Assistant Handbook Area
|File Size:||163 kb|
|File Size:||163 kb|
Heeeello October! Wow... the holidays come around, and the clock spins! The classroom is abuzz with Halloween talk, and the first truly chilly morning arrived today. Along with observing and recording the temperature and barometric pressure each day, we have begun a new mental warm-up. Recent research has been building some momentum behind the value of brain training. Rote memorization seems a relic of the "historic" one-room schoolhouse, but training the brain to memorize is no relic. When we find it difficult to retain information or processes in our daily lives, we find a "work-around," or a memory device. Some are taught to us by mentors or teachers in our lives, others we've had to find for ourselves, and are uniquely useful to us as individuals. We've all had to "train our brain" to remember something important. It is with this in mind that we've begun trying, in a limited amount of time, to memorize strings of seeminly random numbers, letters, colors, or what will probably be an expanding category of things. What's interesting and extremely useful is the discussion around HOW to do this when it seems impossible. Successful memorizers of all ages, begin to analyze how they did it. Some of them were not even aware they had a strategy until they verbalize it. We continue to write a personal headline every day, analyze word problems, discuss vocabulary, be thankful, and look at the geography, science and math in today's newspaper headlines. It's a lot of potential learning packed into about a half hour. One of my favorite times of the day...
Here are some of the others things afoot!
Thanks to the Zsilak and Reek families for donations towards worm bins and curriculum! We've been exploring plants together in the primary grades, and bringing along some middle schoolers for fun parts. We are also looking at the development of the first human economics systems which relate to agriculture, soil life, AND worms. It connects to the social studies for 6th graders as well, since they are focused on the first ancient societies. These subjects have germinated together along with our bean plant. We found that beans trying to germinate can be picky. They don't like baking soda, salt, or rubbing alcohol. Celery stems are the transportation system for the plant. The old food coloring experiment shows it! Middle schoolers are currently focused on space in Earth Science (6th) and sound in Physics (7/8th). This was useful recently since 6th graders could explain why the Earth is having seasonal changes. We've looked at dirt, leaves, flower parts, and prepared slides under the microscope.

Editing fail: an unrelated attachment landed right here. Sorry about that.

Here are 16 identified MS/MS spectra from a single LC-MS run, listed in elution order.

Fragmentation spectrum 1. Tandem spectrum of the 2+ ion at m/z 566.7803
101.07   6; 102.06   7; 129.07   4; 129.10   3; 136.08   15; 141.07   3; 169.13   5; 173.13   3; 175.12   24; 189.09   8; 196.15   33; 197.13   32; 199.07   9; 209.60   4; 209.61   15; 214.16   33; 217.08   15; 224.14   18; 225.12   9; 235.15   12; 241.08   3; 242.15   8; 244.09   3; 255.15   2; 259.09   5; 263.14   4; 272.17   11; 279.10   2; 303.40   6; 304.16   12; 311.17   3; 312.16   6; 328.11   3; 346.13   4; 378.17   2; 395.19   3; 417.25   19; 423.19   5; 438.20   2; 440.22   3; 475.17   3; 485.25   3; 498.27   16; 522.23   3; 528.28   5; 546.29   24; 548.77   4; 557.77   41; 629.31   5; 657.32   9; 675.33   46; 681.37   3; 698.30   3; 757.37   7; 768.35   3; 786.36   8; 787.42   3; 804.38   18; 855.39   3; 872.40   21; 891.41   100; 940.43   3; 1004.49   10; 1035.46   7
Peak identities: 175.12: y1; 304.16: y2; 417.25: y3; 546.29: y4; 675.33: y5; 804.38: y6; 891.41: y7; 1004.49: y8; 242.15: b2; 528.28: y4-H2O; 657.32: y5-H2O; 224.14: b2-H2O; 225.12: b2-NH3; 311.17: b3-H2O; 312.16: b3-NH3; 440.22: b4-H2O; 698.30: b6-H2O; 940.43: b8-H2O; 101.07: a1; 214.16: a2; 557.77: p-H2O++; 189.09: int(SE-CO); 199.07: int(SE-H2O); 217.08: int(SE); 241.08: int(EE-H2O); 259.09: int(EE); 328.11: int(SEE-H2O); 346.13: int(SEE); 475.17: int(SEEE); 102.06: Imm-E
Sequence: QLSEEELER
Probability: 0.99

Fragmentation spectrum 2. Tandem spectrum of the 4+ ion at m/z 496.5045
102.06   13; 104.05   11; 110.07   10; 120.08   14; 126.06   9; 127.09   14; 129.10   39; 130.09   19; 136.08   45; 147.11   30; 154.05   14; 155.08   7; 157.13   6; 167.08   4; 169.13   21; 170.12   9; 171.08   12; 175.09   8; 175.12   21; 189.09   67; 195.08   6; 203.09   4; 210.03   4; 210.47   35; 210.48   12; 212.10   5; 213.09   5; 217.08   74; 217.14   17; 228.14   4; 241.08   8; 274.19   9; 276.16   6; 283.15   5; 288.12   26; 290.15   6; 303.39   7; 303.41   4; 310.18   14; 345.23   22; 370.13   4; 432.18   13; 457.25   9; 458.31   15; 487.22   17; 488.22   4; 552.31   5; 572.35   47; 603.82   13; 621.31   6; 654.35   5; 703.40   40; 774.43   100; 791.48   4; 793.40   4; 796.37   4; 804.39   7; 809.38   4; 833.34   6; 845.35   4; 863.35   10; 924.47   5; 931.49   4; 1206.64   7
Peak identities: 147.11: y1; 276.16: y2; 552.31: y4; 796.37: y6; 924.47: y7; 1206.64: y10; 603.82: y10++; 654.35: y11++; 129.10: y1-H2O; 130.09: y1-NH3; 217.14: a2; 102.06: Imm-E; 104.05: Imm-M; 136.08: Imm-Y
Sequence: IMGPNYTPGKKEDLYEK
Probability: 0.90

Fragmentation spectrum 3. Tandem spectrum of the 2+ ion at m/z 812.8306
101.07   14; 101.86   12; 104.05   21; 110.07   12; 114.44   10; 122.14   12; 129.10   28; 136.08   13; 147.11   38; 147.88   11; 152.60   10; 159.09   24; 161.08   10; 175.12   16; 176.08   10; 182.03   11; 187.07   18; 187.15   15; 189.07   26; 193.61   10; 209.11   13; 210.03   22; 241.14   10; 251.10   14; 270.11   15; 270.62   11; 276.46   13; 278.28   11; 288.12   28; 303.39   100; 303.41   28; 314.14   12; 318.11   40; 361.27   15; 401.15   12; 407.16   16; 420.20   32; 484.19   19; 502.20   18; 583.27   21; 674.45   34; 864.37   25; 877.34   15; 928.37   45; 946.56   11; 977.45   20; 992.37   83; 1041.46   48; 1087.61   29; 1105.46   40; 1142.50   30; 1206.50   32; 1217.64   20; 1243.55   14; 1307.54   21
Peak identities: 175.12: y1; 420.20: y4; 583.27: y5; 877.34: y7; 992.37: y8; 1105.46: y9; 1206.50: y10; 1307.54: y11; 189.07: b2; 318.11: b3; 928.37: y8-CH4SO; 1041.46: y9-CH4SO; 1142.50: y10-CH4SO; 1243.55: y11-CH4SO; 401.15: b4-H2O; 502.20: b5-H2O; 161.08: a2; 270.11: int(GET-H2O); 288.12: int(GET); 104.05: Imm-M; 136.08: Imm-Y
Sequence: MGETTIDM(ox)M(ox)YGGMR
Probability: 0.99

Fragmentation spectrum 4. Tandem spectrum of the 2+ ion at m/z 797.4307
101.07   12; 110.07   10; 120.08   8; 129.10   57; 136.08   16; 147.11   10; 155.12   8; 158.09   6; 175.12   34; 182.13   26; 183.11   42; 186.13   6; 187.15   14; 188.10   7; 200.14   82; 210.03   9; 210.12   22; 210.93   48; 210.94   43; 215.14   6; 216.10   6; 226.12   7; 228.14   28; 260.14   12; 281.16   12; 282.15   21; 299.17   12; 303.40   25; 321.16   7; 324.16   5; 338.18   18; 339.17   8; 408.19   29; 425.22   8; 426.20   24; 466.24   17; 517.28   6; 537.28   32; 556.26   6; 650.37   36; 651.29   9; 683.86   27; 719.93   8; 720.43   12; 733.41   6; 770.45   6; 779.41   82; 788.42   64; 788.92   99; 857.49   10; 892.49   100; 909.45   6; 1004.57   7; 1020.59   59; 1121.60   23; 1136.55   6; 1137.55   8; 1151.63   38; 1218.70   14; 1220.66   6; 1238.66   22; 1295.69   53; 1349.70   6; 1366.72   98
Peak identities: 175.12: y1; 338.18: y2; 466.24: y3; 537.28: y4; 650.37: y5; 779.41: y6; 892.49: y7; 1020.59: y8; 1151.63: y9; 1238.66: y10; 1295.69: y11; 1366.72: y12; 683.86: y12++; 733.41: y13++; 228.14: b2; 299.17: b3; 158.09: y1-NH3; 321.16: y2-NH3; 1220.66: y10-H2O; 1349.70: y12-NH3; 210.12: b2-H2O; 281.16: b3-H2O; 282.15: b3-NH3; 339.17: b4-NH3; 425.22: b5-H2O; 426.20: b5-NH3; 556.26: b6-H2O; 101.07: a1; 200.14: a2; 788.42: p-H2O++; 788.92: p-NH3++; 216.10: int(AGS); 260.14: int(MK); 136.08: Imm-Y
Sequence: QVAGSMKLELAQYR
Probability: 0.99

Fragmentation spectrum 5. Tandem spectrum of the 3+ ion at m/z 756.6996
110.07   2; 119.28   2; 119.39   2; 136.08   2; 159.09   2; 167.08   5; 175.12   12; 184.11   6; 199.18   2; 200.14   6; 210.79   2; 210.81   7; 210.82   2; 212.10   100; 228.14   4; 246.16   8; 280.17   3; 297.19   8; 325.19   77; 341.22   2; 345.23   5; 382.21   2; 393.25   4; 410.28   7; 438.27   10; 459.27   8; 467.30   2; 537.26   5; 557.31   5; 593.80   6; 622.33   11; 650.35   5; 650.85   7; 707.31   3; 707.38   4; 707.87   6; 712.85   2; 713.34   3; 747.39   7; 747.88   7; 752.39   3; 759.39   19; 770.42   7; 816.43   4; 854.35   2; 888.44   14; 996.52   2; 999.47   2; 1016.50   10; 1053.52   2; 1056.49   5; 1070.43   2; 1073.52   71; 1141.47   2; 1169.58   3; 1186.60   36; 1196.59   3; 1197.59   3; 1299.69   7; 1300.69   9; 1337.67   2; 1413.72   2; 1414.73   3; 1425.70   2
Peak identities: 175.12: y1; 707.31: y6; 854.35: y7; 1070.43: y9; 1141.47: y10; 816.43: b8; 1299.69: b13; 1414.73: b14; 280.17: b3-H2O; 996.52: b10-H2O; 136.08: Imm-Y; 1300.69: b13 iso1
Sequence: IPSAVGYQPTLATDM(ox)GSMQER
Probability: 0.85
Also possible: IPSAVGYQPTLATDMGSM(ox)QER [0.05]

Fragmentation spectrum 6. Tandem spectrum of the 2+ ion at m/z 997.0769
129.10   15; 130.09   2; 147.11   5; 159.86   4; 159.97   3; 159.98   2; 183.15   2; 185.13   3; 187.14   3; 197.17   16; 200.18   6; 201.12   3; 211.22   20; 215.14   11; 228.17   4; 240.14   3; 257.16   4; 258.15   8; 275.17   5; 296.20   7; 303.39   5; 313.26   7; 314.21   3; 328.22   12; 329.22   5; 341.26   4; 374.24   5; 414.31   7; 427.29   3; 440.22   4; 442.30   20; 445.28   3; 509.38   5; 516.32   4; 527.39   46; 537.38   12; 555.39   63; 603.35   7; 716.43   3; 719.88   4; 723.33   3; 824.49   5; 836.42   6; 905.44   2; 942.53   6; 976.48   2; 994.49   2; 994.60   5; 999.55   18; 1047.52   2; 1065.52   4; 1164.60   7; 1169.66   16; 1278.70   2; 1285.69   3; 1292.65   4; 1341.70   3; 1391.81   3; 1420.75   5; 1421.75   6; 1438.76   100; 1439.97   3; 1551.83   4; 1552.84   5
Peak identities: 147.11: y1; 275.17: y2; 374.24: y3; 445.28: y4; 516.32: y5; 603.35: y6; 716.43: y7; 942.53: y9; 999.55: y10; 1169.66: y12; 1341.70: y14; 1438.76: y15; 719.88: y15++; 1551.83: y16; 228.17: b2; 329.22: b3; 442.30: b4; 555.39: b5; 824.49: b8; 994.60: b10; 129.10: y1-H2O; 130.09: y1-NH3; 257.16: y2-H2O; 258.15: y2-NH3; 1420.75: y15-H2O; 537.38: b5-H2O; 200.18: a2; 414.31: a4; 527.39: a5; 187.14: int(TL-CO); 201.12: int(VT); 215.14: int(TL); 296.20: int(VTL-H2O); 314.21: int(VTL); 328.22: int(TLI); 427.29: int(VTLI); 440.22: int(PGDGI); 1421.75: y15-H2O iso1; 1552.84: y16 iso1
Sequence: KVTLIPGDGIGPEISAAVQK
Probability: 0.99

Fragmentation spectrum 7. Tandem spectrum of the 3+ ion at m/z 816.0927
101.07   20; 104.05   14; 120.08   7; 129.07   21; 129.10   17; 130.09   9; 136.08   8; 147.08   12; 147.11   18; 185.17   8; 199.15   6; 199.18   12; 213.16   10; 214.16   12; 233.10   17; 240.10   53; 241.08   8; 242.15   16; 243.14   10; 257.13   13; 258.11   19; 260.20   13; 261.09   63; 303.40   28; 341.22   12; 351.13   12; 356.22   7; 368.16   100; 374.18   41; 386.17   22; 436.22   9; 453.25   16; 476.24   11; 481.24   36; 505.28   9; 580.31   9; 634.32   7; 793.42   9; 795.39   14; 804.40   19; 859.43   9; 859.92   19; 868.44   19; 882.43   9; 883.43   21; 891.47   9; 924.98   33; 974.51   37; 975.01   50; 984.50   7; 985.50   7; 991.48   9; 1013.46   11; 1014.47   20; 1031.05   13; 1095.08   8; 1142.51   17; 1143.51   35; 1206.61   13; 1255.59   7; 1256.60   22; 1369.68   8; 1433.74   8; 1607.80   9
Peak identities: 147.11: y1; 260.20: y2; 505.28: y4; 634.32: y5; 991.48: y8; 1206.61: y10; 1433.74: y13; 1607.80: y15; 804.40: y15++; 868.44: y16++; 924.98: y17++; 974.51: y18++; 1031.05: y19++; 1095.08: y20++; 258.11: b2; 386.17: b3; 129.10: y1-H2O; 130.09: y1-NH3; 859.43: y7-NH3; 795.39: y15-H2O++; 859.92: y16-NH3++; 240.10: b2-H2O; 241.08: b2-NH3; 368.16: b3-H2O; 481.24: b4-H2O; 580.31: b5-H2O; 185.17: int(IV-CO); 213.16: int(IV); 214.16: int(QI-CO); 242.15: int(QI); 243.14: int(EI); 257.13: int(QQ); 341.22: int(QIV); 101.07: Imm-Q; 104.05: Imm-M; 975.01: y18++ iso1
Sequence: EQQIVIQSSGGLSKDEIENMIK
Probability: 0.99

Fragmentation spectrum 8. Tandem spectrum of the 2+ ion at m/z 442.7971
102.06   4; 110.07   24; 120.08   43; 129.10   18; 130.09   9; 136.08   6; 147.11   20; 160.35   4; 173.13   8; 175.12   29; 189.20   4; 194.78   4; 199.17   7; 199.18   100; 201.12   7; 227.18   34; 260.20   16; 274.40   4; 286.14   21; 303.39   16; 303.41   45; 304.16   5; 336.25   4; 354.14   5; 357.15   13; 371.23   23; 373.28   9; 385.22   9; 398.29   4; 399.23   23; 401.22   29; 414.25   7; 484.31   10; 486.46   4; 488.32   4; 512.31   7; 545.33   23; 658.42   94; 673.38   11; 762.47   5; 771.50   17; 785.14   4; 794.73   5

We continue to observe our worms, water them, and our plants. We'll continue with plants and plant behavior along with agriculture and social studies connections through October.
Reading is fun! Some of the literature groups have switched recently to a novel, or "big book". The responses can be a little more flexible and the story runs deeper. There's nothing like a good book to snuggle with in the Fall. Thanks for reading with your students at night! They come in and fill out book tickets for our chart. When there's enough filled out in the spring, the class gets an ice-cream party! There are some smaller prizes along with way!